This list of resulutions for the new year appeared in our local parish bulletin not once, but twice, once as an insert and once in the space normally reserved for comments from the pastor. I assume that means that they have his endorsement.
NEW YEARS’ RESOLUTIONS (My comments in blue.)
- I resolve to be more welcoming to those I encounter entering and leaving Mass or other services. I hope this means before entering and after leaving the body of the church itself. Otherwise, the commotion could interfere with those trying to spend quiet moments in prayer either preparing for mass or giving thanks after mass.
- I will arrive at least 10 minutes early so that I can prepare myself for the privilege of attending Mass and receiving the Body and Blood of Christ. And if it is necessary for the choir to practice before mass, they should finish before worshippers arrive to prepare themselves.
- I resolve to move all the way down inside my pew so that it will be easier for others to enter my pew and I will make them feel welcome. Except, of course, for the Extraordinary Ministers of Holy Communion, who will have to leave their pews when the Lamb of God is sung.
- I will not just attend Mass; I will participate in it by singing and if my sense of pitch is horrible, I will sing anyway because I am honoring my God in doing so. It's kinda hard to do this when the choir is performing numbers that nobody else can sing. I also love singing the psalm response, but it's nice when the sung psalm matches the psalm for the Sunday's readings.
- I will listen intently to the readings and the homily and determine how I can apply the lessons they contain to my daily life and work.
- I will be attentive and reverent at all times, but especially at the consecration of the bread and wine into the body and blood of our Lord, Jesus Christ.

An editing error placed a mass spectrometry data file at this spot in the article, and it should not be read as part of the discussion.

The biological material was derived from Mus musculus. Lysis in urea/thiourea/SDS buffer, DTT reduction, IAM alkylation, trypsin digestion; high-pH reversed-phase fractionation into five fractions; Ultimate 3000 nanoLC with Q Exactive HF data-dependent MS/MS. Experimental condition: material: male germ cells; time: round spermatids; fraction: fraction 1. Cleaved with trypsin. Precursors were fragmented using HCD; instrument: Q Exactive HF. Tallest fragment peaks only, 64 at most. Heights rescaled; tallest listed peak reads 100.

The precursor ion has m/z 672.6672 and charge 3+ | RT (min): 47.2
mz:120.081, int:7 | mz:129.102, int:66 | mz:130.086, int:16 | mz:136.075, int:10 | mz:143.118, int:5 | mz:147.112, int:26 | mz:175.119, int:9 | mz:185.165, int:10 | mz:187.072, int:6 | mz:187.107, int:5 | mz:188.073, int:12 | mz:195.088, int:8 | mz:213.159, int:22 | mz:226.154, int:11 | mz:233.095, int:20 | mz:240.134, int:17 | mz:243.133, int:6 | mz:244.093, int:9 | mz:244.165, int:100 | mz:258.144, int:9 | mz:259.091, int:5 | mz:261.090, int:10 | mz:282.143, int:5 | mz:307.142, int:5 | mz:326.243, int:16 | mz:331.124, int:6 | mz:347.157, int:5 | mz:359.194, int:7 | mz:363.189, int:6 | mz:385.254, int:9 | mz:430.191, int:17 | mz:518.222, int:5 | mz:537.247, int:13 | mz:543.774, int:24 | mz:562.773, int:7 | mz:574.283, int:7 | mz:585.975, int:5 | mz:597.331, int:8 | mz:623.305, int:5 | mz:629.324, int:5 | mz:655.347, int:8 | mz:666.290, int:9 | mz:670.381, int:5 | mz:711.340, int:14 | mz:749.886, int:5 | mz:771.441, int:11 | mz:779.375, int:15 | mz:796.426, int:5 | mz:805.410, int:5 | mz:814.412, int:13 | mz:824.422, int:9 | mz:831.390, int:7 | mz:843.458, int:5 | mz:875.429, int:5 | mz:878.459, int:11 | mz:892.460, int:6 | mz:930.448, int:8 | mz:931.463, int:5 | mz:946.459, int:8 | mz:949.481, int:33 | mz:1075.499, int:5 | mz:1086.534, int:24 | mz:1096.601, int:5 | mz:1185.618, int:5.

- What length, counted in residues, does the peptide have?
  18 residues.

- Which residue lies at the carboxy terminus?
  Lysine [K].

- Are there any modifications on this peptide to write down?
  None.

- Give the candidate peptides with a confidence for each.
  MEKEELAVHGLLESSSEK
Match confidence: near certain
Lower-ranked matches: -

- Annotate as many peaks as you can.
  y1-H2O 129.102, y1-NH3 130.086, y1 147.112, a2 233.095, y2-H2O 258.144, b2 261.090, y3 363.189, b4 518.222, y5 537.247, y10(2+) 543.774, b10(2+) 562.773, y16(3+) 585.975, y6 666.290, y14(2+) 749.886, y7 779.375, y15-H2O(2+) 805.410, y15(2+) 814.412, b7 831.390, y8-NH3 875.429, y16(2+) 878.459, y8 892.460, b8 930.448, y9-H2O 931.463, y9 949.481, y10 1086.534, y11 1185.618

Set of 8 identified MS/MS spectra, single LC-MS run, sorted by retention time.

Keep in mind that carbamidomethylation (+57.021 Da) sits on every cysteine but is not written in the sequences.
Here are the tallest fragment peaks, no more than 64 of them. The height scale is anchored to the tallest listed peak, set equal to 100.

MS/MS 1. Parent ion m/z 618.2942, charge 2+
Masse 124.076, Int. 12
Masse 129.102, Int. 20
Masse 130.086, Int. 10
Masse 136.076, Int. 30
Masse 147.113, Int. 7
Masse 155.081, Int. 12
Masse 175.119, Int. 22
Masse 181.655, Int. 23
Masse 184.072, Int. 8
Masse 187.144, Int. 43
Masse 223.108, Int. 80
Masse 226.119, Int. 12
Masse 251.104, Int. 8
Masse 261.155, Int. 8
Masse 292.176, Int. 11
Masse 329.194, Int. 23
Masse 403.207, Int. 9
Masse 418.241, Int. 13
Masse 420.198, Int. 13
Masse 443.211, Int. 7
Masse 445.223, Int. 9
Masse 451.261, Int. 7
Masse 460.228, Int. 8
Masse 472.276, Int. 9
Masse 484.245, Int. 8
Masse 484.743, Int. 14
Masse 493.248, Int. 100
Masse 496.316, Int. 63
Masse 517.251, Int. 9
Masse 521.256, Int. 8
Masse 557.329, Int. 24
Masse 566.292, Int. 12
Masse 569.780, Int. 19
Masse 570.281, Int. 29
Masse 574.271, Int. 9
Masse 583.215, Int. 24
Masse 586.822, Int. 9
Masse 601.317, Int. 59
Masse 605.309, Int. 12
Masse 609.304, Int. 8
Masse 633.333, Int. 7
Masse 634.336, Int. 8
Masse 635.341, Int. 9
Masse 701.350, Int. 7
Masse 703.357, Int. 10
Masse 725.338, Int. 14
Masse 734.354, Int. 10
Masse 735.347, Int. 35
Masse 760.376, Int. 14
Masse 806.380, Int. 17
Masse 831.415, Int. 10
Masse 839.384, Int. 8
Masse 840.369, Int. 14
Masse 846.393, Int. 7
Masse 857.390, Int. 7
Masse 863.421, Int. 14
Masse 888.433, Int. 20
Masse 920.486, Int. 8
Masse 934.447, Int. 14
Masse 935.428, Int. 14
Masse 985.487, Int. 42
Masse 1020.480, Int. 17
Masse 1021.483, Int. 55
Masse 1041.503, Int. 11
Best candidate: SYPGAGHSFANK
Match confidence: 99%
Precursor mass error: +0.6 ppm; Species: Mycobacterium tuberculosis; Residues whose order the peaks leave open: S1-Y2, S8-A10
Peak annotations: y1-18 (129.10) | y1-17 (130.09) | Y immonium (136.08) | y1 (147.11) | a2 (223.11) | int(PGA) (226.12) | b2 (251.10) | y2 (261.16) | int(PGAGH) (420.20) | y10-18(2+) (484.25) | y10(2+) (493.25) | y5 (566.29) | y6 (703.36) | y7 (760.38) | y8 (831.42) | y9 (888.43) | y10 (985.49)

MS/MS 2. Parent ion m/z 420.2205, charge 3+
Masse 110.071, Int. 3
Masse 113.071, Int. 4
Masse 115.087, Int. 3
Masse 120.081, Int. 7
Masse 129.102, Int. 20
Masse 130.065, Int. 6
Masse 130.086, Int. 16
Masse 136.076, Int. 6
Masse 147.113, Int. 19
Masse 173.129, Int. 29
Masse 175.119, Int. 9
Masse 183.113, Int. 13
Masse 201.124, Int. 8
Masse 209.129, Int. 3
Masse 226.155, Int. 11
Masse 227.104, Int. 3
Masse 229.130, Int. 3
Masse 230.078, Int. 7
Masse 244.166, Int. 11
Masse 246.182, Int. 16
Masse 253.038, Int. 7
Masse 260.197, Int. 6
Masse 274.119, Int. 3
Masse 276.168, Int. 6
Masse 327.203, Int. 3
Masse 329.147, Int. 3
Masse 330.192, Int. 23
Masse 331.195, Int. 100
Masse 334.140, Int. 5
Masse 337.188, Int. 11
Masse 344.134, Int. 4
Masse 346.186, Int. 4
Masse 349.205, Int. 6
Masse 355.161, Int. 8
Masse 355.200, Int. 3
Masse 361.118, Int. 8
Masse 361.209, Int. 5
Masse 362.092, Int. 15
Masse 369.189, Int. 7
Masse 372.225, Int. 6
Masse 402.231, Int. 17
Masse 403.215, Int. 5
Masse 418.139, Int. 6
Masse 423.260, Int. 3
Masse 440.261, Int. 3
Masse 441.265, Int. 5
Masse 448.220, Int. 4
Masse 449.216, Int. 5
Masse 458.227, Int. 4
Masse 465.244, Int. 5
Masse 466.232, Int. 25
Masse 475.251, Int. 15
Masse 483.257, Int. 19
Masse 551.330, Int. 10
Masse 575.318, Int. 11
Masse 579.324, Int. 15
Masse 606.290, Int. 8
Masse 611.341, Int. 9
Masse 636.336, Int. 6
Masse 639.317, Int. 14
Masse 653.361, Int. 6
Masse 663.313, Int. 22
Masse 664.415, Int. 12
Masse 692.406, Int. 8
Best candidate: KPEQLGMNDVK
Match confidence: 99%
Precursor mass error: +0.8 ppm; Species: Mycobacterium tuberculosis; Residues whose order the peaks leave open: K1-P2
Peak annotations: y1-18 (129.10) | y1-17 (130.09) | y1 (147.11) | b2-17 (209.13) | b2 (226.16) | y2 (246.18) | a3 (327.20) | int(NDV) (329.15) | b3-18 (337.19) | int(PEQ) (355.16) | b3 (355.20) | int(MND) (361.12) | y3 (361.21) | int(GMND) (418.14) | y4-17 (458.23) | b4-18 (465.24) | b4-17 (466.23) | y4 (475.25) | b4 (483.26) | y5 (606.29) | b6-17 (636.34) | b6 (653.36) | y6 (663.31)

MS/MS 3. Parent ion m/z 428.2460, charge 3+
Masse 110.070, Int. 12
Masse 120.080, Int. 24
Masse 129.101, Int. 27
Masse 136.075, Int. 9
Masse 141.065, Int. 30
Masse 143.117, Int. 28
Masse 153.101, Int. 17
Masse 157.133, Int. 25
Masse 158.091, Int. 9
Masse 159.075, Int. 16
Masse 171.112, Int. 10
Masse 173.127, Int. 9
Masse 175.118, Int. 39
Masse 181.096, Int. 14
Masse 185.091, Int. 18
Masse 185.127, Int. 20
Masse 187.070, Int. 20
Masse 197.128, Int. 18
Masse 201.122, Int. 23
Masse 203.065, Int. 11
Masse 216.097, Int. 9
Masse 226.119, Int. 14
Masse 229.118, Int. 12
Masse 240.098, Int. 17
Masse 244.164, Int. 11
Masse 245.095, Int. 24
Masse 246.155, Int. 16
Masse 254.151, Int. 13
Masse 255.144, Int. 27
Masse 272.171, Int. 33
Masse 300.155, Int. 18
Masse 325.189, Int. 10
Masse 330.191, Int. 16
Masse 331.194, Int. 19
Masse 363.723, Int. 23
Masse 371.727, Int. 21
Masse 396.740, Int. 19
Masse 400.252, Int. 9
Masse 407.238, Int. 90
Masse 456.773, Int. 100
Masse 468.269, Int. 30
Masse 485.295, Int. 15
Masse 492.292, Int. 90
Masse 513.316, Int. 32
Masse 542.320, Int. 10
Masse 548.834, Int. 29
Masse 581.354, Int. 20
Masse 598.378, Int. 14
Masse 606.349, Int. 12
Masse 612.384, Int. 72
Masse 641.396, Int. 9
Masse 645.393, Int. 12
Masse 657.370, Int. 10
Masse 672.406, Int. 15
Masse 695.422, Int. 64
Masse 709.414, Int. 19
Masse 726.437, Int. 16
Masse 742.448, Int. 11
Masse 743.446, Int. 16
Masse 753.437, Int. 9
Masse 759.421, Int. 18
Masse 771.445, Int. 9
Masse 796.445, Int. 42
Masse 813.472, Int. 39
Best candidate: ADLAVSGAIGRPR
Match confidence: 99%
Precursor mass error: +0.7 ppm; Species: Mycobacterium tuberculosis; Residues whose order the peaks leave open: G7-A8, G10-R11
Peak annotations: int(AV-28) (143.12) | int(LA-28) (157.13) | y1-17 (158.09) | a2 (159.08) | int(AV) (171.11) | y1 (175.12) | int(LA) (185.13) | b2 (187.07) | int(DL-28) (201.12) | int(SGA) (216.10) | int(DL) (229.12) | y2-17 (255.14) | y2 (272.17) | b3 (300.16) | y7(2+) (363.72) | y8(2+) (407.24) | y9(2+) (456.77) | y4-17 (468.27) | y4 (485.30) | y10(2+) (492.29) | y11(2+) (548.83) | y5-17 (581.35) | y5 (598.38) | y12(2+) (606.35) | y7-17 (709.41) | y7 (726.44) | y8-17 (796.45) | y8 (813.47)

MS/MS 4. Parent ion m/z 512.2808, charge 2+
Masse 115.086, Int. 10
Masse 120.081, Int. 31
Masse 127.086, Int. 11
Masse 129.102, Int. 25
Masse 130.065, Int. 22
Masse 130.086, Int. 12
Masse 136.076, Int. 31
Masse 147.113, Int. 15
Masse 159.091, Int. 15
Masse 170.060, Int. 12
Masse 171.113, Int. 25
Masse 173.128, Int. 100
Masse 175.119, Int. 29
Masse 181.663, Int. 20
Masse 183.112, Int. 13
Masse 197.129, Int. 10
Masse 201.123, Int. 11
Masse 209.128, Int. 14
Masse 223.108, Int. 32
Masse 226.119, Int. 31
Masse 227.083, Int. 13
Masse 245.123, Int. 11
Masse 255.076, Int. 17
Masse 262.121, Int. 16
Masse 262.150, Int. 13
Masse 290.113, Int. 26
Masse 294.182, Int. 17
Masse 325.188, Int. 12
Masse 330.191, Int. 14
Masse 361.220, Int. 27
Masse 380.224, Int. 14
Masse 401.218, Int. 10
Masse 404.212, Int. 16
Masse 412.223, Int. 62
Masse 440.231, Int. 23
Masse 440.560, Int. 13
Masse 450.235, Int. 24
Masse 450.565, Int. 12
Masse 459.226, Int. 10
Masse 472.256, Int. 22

- If I bring my children to Mass I will ensure that they are not a distraction to those around me. If, through no fault of my own, they are, I will take them into the vestibule at the back of church or if necessary, leave the church. This is one that is oh so clear to those who don't actually have young children. My wife and I often split masses to avoid taking the baby, but when we go as a family, she gets fussy. At some ambiguous point we might decide to take her out, and usually she's fine as soon as whoever has her stands up and starts moving. I'm sure that somewhere, someone is thinking, "It's about time!" It's much easier for them than it is for us. As for our Erin, who is five and has Downs Syndrome, we sometimes keep her home, but when she wants to go to mass with her mom, we aren't going to tell her no. And if Erin is a big distraction to someone behind us, doesn't that say as much about them as it does about us?
- If I am a server, reader, distributor, choir member or usher I will be at my assigned Mass to perform my duties. If I cannot make it, I resolve to work hard to find a substitute. I was at an 8 am mass once where six out of eight scheduled EMHCs were absent. It seemed to me that the pastor was a little miffed, and justifiably so. I think that a little discipline (not exactly what I mean, but other word seems to fit -- I think I mean more of a spelled out policy or rules) and a mandatory annual retreat for those serving liturgical roles would help.
- Unless I have an emergency, I will not rush out of church after Mass, ignoring those around me so I can beat them out of the parking lot. Instead, I will look for opportunities to engage my fellow parishioners in conversation. But please remember that, until you've left the building, you are still in a sacred space.
- I will not leave Mass until I have received the final blessing and sung the final song with enthusiasm.
Friends, this is OUR church. Let’s make it the best it can be for everyone. Yeah, it's our church, but more importantly, it's HIS Church.